further and further down the ‘local’ route. “Even at the start,” she says, “people really appreciated being able to buy something handmade, rather than manufactured, and I’ve gradually made it more and more local.” Swanage sits on the south east tip of the Isle of Purbeck, the picturesque peninsular between Weymouth and Poole. The area hosts a lively community of small food and drink producers; the wider county of Dorset and the rest of the West Country even more. “I tend to start with Purbeck and work out from there,” Jones says. Visitors to the West Country have a clear expectation of finding local foods on sale, and she makes it her business to keep her offer refreshed. “My approach is to keep the range moving, looking for new people and new things. I go to the local fairs and markets and make sure I know what’s going on.” Again, day-to-day ordering is delegated to


Blue Vinny cheese Lyme Bay Winery traditional mead So Italian orzo pasta So Italian squid ink pasta Carwardine coffee beans Dressings ORebecca’s Kitchen pineapple & fig chutney OHome-cooked ham and beef O

OJust OJust



On the day I took over the shop I remember standing there with my mum, thinking, ‘What have I done?’ I had a lot to learn.

Januar y-Februar y 2017 | Vol.18 Issue 1

Vol.18 Issue 1 | Januar y-Februar y 2017



shelf talk

Location: 4 Church St, Ludlow, Shropshire SY8 1AP Floorspace: 500 sq ft (approx.) Turnover: £500,000 Staff: 1 full time; 4-5 part-time

must-stocks l Coedcanlas

marmalades No 8 and No 9

l Healthy

Boy soy sauce Brewery – Oracle

l Salopian

pale ale

Dancing to their own tune

With limited space in the shop, located in a medieval building on Ludlow’s market square, the range has been carefully 'curated’ by the Mackleys l Ludlow

At Harp Lane Deli, Henry and Hannah Mackley have reinvented a Ludlow landmark food shop in the image of their home larder: ‘Everything has to look beautiful and taste good’


t might not have the heritage of Fortnum & Mason (established in 1707) or Paxton & Whitfield (1797), but the little deli at 4 Church Street in Ludlow is something of an institution. Set up nearly three decades ago as Ludlow Larder, it then saw 13 years as Deli on the Square under the ownership of Maggie Wright. With its prime location in a beautiful medieval building at one corner of the Shropshire town’s traditional market square, it was perfectly situated to ride the wave of interest in Ludlow that followed the launch there of the UK’s first major food festival in the mid-1990s. Now, along with shops like its neighbour Mousetrap Cheese and butchers like D W Wall & Son, it’s at the core of Ludlow’s reputation as a food destination. No pressure, then, on Henry and Hannah Mackley, who took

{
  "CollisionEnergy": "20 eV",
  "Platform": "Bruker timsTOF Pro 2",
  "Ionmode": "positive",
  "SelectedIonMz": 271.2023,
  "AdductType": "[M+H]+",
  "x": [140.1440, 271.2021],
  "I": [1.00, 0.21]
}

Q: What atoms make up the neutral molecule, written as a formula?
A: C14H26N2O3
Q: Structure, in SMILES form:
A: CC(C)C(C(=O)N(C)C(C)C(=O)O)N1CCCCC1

over three years ago and bravely set about reimagining a store that some shoppers had been loyally supporting for three decades. “We had big boots to fill,” admits Henry, when I visit the Mackleys at what is now called Harp Lane Deli on a grey Thursday afternoon in early February. Luckily, though, the couple came to the shop with a strong local foodie heritage of their own. Not only are they both Ludlow born and bred, but their parents were together instrumental in setting up the now-famous festival in 1995. Hannah’s father is a retired former MD of Pol Roger Champagne, while Henry’s mother Lesley is a food writer and cook and is heavily involved in the Slow Food movement. “Our parents are all very fooddriven,” says Hannah, adding it was “kind of inevitable” she and Henry would eventually work in this sector.


Although she’s currently at the shop only part-time while looking after their two young children, Hannah previously worked in sales and marketing for multinational ingredients supplier ADM. “I’ve always been in customer service or sales in something to do with food,” she tells me. If those are useful skills for a deli owner, Henry’s experience was even better. After university in London he cheffed for a couple of years, then “stumbled into a job” at Harvey Nichols Fifth Floor in London, home of its main restaurants and

foodmarket. After a stint out of the food industry – “I did a bit of property marketing” – he returned to Ludlow, where for three years he helped run the deli section at Ludlow Food Centre, on the A49 just outside the town. And it was here he learned many of the tricks he is now applying in his own deli. “I wouldn’t have been able to run this place without that experience,” he says, although he also stresses that the Food Centre – built 10 years ago on the edge of the Earl of Plymouth Estate and incorporating a large café,food hall and several onsite food production units – was an entirely different operation. “It’s almost incomparable,” he says. “They’re a company employing 100-plus people. We employ one full-timer and four or five part-time. And they have quite a different customer to us.